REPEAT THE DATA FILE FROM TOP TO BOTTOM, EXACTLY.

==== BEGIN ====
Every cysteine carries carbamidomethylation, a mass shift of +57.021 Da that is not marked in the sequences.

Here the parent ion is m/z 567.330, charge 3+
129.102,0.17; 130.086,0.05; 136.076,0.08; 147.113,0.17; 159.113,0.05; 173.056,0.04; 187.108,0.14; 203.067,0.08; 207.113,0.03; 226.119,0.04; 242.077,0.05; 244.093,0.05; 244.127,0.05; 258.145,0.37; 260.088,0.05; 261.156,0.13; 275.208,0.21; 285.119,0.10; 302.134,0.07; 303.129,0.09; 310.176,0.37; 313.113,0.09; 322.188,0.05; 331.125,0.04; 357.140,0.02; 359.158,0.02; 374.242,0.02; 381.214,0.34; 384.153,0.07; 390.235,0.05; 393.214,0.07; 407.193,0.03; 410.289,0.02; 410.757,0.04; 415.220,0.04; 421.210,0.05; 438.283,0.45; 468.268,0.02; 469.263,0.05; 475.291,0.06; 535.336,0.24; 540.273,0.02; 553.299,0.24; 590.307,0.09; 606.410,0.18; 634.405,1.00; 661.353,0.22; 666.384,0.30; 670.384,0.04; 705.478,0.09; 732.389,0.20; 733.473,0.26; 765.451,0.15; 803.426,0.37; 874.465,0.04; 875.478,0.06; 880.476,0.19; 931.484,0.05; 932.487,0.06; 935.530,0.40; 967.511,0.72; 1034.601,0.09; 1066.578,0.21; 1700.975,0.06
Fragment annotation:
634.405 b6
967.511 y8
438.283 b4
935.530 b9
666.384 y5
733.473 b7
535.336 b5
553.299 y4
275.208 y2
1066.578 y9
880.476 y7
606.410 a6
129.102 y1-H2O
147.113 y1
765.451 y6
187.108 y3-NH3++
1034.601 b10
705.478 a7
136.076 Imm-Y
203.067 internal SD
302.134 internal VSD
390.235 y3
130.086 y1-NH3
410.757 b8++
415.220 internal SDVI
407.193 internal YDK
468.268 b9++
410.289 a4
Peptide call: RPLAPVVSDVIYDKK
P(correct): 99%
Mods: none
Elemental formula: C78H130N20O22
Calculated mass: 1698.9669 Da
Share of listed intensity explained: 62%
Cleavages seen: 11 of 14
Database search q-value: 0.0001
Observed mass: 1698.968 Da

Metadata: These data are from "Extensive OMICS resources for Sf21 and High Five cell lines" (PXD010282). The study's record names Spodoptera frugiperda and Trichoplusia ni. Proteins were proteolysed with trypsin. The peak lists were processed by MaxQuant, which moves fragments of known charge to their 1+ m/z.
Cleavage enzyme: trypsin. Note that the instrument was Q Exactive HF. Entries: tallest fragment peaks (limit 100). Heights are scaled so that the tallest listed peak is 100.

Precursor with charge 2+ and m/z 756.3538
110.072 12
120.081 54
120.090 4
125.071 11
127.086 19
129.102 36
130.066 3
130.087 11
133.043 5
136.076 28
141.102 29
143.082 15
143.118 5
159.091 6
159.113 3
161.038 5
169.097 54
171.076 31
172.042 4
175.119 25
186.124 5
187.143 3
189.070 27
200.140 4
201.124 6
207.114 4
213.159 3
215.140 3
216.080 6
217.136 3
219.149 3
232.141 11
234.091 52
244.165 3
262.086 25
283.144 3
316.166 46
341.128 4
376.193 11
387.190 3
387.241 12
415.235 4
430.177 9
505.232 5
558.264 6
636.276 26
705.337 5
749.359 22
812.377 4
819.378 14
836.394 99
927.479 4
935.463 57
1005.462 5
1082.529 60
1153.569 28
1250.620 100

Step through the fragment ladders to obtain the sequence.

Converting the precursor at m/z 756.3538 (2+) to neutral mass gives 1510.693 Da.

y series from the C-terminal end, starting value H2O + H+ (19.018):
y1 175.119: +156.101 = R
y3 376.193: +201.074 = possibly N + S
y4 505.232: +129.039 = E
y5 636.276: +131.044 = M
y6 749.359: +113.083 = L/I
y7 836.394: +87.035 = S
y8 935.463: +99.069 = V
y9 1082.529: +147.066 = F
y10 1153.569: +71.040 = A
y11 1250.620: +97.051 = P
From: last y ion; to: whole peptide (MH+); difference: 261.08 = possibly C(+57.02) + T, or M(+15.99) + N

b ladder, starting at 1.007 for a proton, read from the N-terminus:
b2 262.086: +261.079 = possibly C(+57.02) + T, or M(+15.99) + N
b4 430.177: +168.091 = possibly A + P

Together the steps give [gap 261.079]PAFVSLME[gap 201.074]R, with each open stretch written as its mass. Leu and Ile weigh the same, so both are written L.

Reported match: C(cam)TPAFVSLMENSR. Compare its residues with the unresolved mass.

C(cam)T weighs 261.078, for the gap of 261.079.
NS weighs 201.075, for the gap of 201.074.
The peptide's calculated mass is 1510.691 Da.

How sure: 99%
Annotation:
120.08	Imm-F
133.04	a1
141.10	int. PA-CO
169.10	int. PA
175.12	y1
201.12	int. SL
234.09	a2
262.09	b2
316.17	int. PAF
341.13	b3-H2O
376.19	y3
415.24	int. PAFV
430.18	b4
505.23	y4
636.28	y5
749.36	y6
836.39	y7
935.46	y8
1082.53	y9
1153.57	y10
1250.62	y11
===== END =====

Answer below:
Every cysteine carries carbamidomethylation, a mass shift of +57.021 Da that is not marked in the sequences.

Here the parent ion is m/z 567.330, charge 3+
129.102,0.17; 130.086,0.05; 136.076,0.08; 147.113,0.17; 159.113,0.05; 173.056,0.04; 187.108,0.14; 203.067,0.08; 207.113,0.03; 226.119,0.04; 242.077,0.05; 244.093,0.05; 244.127,0.05; 258.145,0.37; 260.088,0.05; 261.156,0.13; 275.208,0.21; 285.119,0.10; 302.134,0.07; 303.129,0.09; 310.176,0.37; 313.113,0.09; 322.188,0.05; 331.125,0.04; 357.140,0.02; 359.158,0.02; 374.242,0.02; 381.214,0.34; 384.153,0.07; 390.235,0.05; 393.214,0.07; 407.193,0.03; 410.289,0.02; 410.757,0.04; 415.220,0.04; 421.210,0.05; 438.283,0.45; 468.268,0.02; 469.263,0.05; 475.291,0.06; 535.336,0.24; 540.273,0.02; 553.299,0.24; 590.307,0.09; 606.410,0.18; 634.405,1.00; 661.353,0.22; 666.384,0.30; 670.384,0.04; 705.478,0.09; 732.389,0.20; 733.473,0.26; 765.451,0.15; 803.426,0.37; 874.465,0.04; 875.478,0.06; 880.476,0.19; 931.484,0.05; 932.487,0.06; 935.530,0.40; 967.511,0.72; 1034.601,0.09; 1066.578,0.21; 1700.975,0.06
Fragment annotation:
634.405 b6
967.511 y8
438.283 b4
935.530 b9
666.384 y5
733.473 b7
535.336 b5
553.299 y4
275.208 y2
1066.578 y9
880.476 y7
606.410 a6
129.102 y1-H2O
147.113 y1
765.451 y6
187.108 y3-NH3++
1034.601 b10
705.478 a7
136.076 Imm-Y
203.067 internal SD
302.134 internal VSD
390.235 y3
130.086 y1-NH3
410.757 b8++
415.220 internal SDVI
407.193 internal YDK
468.268 b9++
410.289 a4
Peptide call: RPLAPVVSDVIYDKK
P(correct): 99%
Mods: none
Elemental formula: C78H130N20O22
Calculated mass: 1698.9669 Da
Share of listed intensity explained: 62%
Cleavages seen: 11 of 14
Database search q-value: 0.0001
Observed mass: 1698.968 Da

Metadata: These data are from "Extensive OMICS resources for Sf21 and High Five cell lines" (PXD010282). The study's record names Spodoptera frugiperda and Trichoplusia ni. Proteins were proteolysed with trypsin. The peak lists were processed by MaxQuant, which moves fragments of known charge to their 1+ m/z.
Cleavage enzyme: trypsin. Note that the instrument was Q Exactive HF. Entries: tallest fragment peaks (limit 100). Heights are scaled so that the tallest listed peak is 100.

Precursor with charge 2+ and m/z 756.3538
110.072 12
120.081 54
120.090 4
125.071 11
127.086 19
129.102 36
130.066 3
130.087 11
133.043 5
136.076 28
141.102 29
143.082 15
143.118 5
159.091 6
159.113 3
161.038 5
169.097 54
171.076 31
172.042 4
175.119 25
186.124 5
187.143 3
189.070 27
200.140 4
201.124 6
207.114 4
213.159 3
215.140 3
216.080 6
217.136 3
219.149 3
232.141 11
234.091 52
244.165 3
262.086 25
283.144 3
316.166 46
341.128 4
376.193 11
387.190 3
387.241 12
415.235 4
430.177 9
505.232 5
558.264 6
636.276 26
705.337 5
749.359 22
812.377 4
819.378 14
836.394 99
927.479 4
935.463 57
1005.462 5
1082.529 60
1153.569 28
1250.620 100

Step through the fragment ladders to obtain the sequence.

Converting the precursor at m/z 756.3538 (2+) to neutral mass gives 1510.693 Da.

y series from the C-terminal end, starting value H2O + H+ (19.018):
y1 175.119: +156.101 = R
y3 376.193: +201.074 = possibly N + S
y4 505.232: +129.039 = E
y5 636.276: +131.044 = M
y6 749.359: +113.083 = L/I
y7 836.394: +87.035 = S
y8 935.463: +99.069 = V
y9 1082.529: +147.066 = F
y10 1153.569: +71.040 = A
y11 1250.620: +97.051 = P
From: last y ion; to: whole peptide (MH+); difference: 261.08 = possibly C(+57.02) + T, or M(+15.99) + N

b ladder, starting at 1.007 for a proton, read from the N-terminus:
b2 262.086: +261.079 = possibly C(+57.02) + T, or M(+15.99) + N
b4 430.177: +168.091 = possibly A + P

Together the steps give [gap 261.079]PAFVSLME[gap 201.074]R, with each open stretch written as its mass. Leu and Ile weigh the same, so both are written L.

Reported match: C(cam)TPAFVSLMENSR. Compare its residues with the unresolved mass.

C(cam)T weighs 261.078, for the gap of 261.079.
NS weighs 201.075, for the gap of 201.074.
The peptide's calculated mass is 1510.691 Da.

How sure: 99%
Annotation:
120.08	Imm-F
133.04	a1
141.10	int. PA-CO
169.10	int. PA
175.12	y1
201.12	int. SL
234.09	a2
262.09	b2
316.17	int. PAF
341.13	b3-H2O
376.19	y3
415.24	int. PAFV
430.18	b4
505.23	y4
636.28	y5
749.36	y6
836.39	y7
935.46	y8
1082.53	y9
1153.57	y10
1250.62	y11